Each month, Judy Toth writes a column for the East Valley Tribune. For August, 2011, the topic pertained to home canning. Here’s the article from the Living Well column.
Believe it or not, canning is cool, By Judy Toth
I don’t know about you, but when I used to think about canning, I pictured a grey-haired grandmother in her apron, with jars of food everywhere. But times change. Today, people young and old are canning. What made canning cool? We read so much about fresh, whole food without a lot of processing, additives or preservatives — and we want to eat that way, too.
I tried my hand at canning about 15 years ago. I didn’t know what I was doing and thought I could just wing it. As luck would have it, I didn’t poison myself. Over the years, I learned there are important rules to follow, from sterilizing the jars, assuring the acid level is appropriate and allowing the proper length of time to process the jars. It’s not difficult, but it is important.
There are two main types of canning; waterbath and pressure canning. Waterbath canning is used for high-acid foods, such as tomatoes. Pressure canning is used for low-acid foods, such as meats and some vegetables. While it’s possible to pressure-can high-acid foods, you cannot waterbath can low-acid foods. I did a segment last year for “Valley Dish,” a cooking program on local television, that gives step-by-step video instructions for the waterbath method. If you email me, I’ll send you the link.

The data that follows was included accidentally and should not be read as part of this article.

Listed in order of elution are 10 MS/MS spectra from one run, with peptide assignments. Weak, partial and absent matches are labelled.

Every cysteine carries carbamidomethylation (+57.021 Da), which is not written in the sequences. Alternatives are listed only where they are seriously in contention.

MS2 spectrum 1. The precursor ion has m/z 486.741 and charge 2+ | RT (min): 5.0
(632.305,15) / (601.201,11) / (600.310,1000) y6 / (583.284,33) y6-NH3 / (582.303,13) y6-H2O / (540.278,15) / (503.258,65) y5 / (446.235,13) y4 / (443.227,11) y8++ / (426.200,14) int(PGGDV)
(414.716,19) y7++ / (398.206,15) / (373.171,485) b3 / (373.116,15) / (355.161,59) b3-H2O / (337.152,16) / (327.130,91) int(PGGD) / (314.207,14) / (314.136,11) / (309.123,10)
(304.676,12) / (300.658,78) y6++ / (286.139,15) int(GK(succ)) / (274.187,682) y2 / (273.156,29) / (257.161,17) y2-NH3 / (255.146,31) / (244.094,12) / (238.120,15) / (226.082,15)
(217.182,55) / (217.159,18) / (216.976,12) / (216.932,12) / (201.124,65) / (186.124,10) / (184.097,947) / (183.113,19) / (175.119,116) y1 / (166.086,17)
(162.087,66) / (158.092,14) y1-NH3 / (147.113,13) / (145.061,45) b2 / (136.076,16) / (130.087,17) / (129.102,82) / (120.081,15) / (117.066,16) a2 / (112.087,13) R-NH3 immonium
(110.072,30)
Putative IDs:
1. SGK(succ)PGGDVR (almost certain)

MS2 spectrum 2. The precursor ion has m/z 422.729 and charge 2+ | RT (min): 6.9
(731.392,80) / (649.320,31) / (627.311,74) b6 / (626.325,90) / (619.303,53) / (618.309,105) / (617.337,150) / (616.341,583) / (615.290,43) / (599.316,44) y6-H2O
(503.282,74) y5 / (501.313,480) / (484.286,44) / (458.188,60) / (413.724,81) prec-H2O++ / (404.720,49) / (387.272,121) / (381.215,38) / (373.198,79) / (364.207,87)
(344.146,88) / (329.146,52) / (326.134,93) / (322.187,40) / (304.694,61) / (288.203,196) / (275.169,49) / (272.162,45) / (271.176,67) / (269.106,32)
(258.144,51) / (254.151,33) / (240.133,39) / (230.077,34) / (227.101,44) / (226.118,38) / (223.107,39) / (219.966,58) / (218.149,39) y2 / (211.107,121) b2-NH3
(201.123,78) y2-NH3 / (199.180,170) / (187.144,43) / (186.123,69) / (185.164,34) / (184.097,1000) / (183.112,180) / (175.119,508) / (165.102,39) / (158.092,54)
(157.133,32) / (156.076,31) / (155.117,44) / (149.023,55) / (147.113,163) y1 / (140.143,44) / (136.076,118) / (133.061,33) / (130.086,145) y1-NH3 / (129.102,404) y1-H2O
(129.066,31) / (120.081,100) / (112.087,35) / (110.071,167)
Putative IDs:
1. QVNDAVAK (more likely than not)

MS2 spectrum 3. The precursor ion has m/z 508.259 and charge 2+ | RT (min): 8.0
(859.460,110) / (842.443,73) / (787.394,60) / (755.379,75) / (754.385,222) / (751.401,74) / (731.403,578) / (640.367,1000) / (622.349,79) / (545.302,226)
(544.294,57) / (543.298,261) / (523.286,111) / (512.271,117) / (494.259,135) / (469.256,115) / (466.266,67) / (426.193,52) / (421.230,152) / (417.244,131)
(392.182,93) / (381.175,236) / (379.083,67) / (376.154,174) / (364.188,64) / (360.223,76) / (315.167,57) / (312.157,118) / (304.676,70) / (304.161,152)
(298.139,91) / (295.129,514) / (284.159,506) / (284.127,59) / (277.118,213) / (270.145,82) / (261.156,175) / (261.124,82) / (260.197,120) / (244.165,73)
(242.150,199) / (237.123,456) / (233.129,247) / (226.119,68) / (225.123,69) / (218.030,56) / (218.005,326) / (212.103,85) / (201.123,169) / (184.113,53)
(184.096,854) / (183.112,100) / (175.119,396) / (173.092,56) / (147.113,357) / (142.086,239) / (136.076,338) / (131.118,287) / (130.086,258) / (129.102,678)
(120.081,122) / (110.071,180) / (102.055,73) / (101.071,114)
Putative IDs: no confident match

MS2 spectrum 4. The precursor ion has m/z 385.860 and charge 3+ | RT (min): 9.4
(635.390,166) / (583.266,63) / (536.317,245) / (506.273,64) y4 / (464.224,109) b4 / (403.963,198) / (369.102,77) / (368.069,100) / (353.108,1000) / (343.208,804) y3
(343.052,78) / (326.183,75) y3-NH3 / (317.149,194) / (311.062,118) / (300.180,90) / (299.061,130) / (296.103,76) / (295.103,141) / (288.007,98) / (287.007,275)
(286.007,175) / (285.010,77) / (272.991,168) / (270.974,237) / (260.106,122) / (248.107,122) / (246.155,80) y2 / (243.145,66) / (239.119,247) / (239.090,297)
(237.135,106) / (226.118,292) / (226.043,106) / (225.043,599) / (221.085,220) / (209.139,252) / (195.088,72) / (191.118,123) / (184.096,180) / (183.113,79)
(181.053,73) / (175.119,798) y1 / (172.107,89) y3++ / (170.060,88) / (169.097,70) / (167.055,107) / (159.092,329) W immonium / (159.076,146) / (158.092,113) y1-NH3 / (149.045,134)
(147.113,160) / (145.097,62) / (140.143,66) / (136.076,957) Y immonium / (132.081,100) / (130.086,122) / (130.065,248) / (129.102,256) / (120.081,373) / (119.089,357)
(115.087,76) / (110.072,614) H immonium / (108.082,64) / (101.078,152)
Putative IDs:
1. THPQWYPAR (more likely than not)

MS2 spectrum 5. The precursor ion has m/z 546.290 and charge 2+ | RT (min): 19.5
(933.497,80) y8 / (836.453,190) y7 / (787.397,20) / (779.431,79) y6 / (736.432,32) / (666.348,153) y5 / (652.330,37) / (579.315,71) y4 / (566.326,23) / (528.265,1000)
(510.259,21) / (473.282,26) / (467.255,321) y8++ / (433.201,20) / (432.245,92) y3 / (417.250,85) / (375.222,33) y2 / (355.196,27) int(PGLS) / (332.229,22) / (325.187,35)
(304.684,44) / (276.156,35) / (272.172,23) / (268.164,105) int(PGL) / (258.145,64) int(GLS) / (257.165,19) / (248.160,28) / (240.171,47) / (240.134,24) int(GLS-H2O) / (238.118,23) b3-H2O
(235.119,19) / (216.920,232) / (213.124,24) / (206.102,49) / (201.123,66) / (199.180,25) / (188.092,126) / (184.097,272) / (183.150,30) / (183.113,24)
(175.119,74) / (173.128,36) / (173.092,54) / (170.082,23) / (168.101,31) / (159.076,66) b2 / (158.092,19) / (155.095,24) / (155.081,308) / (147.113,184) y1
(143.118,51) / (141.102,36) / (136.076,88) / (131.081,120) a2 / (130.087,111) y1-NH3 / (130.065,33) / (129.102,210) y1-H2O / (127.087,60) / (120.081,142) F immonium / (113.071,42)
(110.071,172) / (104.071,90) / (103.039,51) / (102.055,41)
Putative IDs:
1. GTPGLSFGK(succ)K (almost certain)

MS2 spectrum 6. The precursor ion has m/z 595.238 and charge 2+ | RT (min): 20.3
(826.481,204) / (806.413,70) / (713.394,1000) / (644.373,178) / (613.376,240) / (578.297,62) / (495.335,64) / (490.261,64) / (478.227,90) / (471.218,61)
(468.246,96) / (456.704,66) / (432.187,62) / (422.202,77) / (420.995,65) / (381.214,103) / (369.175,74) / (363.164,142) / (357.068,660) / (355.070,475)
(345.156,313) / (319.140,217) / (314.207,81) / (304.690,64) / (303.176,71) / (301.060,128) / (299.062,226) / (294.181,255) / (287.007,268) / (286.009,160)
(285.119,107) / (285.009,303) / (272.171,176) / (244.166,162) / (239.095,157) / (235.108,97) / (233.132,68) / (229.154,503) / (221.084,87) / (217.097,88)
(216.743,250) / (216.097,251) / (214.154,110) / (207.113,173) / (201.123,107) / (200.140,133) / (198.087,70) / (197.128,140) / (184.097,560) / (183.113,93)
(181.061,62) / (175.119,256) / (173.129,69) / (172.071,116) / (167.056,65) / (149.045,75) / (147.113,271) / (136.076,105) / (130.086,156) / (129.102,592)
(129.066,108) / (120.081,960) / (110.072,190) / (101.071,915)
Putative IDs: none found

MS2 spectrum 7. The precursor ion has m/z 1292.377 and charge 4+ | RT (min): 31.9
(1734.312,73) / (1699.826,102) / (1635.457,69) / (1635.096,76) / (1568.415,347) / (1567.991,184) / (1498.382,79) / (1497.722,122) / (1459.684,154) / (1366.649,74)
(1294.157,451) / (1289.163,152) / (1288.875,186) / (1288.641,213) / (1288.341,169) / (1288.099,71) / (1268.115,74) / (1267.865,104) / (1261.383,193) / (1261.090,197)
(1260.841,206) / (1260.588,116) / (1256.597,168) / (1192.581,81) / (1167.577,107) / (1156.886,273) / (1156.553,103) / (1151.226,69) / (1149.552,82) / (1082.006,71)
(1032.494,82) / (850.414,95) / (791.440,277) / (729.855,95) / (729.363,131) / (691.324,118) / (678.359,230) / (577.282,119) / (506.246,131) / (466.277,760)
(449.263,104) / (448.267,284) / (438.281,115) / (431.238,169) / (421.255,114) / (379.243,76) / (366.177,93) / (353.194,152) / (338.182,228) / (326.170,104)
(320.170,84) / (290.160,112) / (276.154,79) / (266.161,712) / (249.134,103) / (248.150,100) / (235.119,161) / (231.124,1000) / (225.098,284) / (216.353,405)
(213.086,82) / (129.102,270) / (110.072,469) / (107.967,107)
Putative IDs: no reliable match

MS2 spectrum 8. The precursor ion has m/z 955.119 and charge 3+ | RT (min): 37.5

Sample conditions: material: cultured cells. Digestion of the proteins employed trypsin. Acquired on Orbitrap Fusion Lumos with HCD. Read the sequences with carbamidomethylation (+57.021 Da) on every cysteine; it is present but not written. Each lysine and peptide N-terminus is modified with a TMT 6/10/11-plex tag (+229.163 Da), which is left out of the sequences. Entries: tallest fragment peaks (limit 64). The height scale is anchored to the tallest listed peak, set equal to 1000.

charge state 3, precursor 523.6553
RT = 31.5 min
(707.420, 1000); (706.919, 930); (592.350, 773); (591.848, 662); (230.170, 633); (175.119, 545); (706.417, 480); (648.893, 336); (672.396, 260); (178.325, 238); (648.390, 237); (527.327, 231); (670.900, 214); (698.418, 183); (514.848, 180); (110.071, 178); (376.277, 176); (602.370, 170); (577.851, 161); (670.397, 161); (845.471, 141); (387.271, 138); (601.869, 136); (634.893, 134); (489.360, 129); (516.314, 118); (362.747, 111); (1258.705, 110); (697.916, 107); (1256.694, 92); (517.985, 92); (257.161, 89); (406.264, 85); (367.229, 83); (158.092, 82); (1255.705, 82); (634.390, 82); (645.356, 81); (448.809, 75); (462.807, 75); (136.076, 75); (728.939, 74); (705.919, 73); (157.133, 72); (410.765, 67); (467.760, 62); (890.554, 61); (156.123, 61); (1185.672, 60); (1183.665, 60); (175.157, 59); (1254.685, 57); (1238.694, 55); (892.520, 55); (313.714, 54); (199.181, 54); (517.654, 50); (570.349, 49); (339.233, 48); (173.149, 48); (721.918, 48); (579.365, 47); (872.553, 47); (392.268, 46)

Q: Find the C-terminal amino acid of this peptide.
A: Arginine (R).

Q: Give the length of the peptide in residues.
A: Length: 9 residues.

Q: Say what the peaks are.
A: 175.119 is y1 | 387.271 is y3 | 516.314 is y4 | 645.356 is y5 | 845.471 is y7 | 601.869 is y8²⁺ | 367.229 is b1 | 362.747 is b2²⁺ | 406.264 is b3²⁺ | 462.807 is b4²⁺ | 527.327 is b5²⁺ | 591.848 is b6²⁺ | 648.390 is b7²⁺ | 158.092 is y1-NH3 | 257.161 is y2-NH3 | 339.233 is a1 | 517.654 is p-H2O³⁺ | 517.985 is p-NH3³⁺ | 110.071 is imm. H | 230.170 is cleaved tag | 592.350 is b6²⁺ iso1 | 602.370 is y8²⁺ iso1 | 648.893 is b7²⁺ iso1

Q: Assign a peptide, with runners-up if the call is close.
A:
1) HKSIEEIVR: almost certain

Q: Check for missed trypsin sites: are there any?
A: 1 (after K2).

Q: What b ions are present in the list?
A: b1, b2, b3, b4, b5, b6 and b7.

I teach waterbath canning classes, but lately, visions of green beans and peas are dancing in my head, and I’m learning everything I can about pressure canning before I purchase the equipment. I am very close.
For waterbath canning, you do not have to buy a lot of equipment up front, and you probably already have most of the equipment, such as a large stockpot. There are just a few helpful items that will set you back about $10: the jar lifter, funnel and headspace measuring tool. Even if you never can again, these tools have other uses in the kitchen. Once you love canning, you will want to purchase a “real” canner since it will make your life easier.
Now that you have the canning bug, read all about it or take a class. Learn the basics to get started. Spend a few hours, or a day, preserving nature’s bounty, then enjoy it for the rest of the year. Taste what real food tastes like without all the added stuff. Get your family or friends involved, and have fun.
We’d love to hear about your canning experiences. Email me, or leave your thoughts in the comments.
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